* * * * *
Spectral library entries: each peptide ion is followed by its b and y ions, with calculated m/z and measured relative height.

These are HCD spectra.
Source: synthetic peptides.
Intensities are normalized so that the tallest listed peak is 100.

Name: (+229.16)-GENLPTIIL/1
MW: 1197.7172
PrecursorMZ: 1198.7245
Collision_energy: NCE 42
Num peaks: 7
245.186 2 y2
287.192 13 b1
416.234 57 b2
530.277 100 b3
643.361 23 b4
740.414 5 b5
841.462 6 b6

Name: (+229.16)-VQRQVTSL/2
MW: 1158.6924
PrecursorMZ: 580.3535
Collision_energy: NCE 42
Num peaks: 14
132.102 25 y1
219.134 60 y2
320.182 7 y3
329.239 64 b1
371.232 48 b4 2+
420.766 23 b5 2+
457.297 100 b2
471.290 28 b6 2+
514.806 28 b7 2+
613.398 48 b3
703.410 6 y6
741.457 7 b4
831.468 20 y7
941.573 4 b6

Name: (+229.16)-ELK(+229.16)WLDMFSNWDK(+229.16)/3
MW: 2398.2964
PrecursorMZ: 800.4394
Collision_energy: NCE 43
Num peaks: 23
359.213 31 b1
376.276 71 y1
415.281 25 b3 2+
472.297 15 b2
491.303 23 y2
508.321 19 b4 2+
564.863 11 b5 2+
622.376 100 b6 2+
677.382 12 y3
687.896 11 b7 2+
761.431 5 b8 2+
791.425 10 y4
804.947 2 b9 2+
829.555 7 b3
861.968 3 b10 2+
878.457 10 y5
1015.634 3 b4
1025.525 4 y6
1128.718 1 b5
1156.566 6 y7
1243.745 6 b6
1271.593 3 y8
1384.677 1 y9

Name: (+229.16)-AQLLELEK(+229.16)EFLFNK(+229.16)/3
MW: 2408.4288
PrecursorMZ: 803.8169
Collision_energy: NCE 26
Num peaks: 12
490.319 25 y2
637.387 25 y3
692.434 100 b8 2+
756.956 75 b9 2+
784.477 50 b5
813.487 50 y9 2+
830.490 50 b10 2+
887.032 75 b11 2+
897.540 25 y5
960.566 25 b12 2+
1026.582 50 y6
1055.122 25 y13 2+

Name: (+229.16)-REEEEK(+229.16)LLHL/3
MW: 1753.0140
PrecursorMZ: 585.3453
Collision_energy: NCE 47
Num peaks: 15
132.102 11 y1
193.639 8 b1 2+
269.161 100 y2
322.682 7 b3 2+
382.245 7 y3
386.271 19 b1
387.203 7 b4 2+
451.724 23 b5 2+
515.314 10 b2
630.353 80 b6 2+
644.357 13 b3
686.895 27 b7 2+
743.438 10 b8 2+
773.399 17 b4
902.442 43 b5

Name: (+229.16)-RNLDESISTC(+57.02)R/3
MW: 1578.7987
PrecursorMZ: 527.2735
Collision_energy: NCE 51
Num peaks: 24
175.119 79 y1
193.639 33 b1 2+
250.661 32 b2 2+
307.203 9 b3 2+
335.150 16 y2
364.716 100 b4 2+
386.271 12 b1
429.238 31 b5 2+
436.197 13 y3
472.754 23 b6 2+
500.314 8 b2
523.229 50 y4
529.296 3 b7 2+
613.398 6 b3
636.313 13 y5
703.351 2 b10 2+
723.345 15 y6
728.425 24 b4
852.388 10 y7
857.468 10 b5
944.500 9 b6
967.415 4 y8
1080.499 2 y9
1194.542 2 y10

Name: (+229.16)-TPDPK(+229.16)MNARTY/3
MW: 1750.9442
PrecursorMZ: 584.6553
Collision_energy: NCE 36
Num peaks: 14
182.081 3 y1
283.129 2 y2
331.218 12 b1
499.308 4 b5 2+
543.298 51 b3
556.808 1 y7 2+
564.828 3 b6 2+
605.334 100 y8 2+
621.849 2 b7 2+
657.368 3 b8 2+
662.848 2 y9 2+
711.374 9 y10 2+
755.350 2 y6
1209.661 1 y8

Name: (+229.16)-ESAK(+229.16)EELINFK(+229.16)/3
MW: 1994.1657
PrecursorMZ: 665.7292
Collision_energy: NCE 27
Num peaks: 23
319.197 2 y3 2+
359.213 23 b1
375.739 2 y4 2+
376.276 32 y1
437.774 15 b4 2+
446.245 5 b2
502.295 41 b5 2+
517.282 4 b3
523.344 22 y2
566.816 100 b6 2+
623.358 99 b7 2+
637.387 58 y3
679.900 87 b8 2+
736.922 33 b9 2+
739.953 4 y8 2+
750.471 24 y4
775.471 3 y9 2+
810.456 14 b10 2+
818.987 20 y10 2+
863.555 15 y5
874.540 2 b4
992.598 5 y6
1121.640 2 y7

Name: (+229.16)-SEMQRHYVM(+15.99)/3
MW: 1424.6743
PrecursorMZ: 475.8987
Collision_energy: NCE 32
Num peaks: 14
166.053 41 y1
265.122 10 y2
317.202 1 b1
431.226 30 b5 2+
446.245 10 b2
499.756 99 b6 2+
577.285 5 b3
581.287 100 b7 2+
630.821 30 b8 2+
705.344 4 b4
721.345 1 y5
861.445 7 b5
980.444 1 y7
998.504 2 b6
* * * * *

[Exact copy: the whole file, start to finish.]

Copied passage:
Spectral library entries: each peptide ion is followed by its b and y ions, with calculated m/z and measured relative height.

These are HCD spectra.
Source: synthetic peptides.
Intensities are normalized so that the tallest listed peak is 100.

Name: (+229.16)-GENLPTIIL/1
MW: 1197.7172
PrecursorMZ: 1198.7245
Collision_energy: NCE 42
Num peaks: 7
245.186 2 y2
287.192 13 b1
416.234 57 b2
530.277 100 b3
643.361 23 b4
740.414 5 b5
841.462 6 b6

Name: (+229.16)-VQRQVTSL/2
MW: 1158.6924
PrecursorMZ: 580.3535
Collision_energy: NCE 42
Num peaks: 14
132.102 25 y1
219.134 60 y2
320.182 7 y3
329.239 64 b1
371.232 48 b4 2+
420.766 23 b5 2+
457.297 100 b2
471.290 28 b6 2+
514.806 28 b7 2+
613.398 48 b3
703.410 6 y6
741.457 7 b4
831.468 20 y7
941.573 4 b6

Name: (+229.16)-ELK(+229.16)WLDMFSNWDK(+229.16)/3
MW: 2398.2964
PrecursorMZ: 800.4394
Collision_energy: NCE 43
Num peaks: 23
359.213 31 b1
376.276 71 y1
415.281 25 b3 2+
472.297 15 b2
491.303 23 y2
508.321 19 b4 2+
564.863 11 b5 2+
622.376 100 b6 2+
677.382 12 y3
687.896 11 b7 2+
761.431 5 b8 2+
791.425 10 y4
804.947 2 b9 2+
829.555 7 b3
861.968 3 b10 2+
878.457 10 y5
1015.634 3 b4
1025.525 4 y6
1128.718 1 b5
1156.566 6 y7
1243.745 6 b6
1271.593 3 y8
1384.677 1 y9

Name: (+229.16)-AQLLELEK(+229.16)EFLFNK(+229.16)/3
MW: 2408.4288
PrecursorMZ: 803.8169
Collision_energy: NCE 26
Num peaks: 12
490.319 25 y2
637.387 25 y3
692.434 100 b8 2+
756.956 75 b9 2+
784.477 50 b5
813.487 50 y9 2+
830.490 50 b10 2+
887.032 75 b11 2+
897.540 25 y5
960.566 25 b12 2+
1026.582 50 y6
1055.122 25 y13 2+

Name: (+229.16)-REEEEK(+229.16)LLHL/3
MW: 1753.0140
PrecursorMZ: 585.3453
Collision_energy: NCE 47
Num peaks: 15
132.102 11 y1
193.639 8 b1 2+
269.161 100 y2
322.682 7 b3 2+
382.245 7 y3
386.271 19 b1
387.203 7 b4 2+
451.724 23 b5 2+
515.314 10 b2
630.353 80 b6 2+
644.357 13 b3
686.895 27 b7 2+
743.438 10 b8 2+
773.399 17 b4
902.442 43 b5

Name: (+229.16)-RNLDESISTC(+57.02)R/3
MW: 1578.7987
PrecursorMZ: 527.2735
Collision_energy: NCE 51
Num peaks: 24
175.119 79 y1
193.639 33 b1 2+
250.661 32 b2 2+
307.203 9 b3 2+
335.150 16 y2
364.716 100 b4 2+
386.271 12 b1
429.238 31 b5 2+
436.197 13 y3
472.754 23 b6 2+
500.314 8 b2
523.229 50 y4
529.296 3 b7 2+
613.398 6 b3
636.313 13 y5
703.351 2 b10 2+
723.345 15 y6
728.425 24 b4
852.388 10 y7
857.468 10 b5
944.500 9 b6
967.415 4 y8
1080.499 2 y9
1194.542 2 y10

Name: (+229.16)-TPDPK(+229.16)MNARTY/3
MW: 1750.9442
PrecursorMZ: 584.6553
Collision_energy: NCE 36
Num peaks: 14
182.081 3 y1
283.129 2 y2
331.218 12 b1
499.308 4 b5 2+
543.298 51 b3
556.808 1 y7 2+
564.828 3 b6 2+
605.334 100 y8 2+
621.849 2 b7 2+
657.368 3 b8 2+
662.848 2 y9 2+
711.374 9 y10 2+
755.350 2 y6
1209.661 1 y8

Name: (+229.16)-ESAK(+229.16)EELINFK(+229.16)/3
MW: 1994.1657
PrecursorMZ: 665.7292
Collision_energy: NCE 27
Num peaks: 23
319.197 2 y3 2+
359.213 23 b1
375.739 2 y4 2+
376.276 32 y1
437.774 15 b4 2+
446.245 5 b2
502.295 41 b5 2+
517.282 4 b3
523.344 22 y2
566.816 100 b6 2+
623.358 99 b7 2+
637.387 58 y3
679.900 87 b8 2+
736.922 33 b9 2+
739.953 4 y8 2+
750.471 24 y4
775.471 3 y9 2+
810.456 14 b10 2+
818.987 20 y10 2+
863.555 15 y5
874.540 2 b4
992.598 5 y6
1121.640 2 y7

Name: (+229.16)-SEMQRHYVM(+15.99)/3
MW: 1424.6743
PrecursorMZ: 475.8987
Collision_energy: NCE 32
Num peaks: 14
166.053 41 y1
265.122 10 y2
317.202 1 b1
431.226 30 b5 2+
446.245 10 b2
499.756 99 b6 2+
577.285 5 b3
581.287 100 b7 2+
630.821 30 b8 2+
705.344 4 b4
721.345 1 y5
861.445 7 b5
980.444 1 y7
998.504 2 b6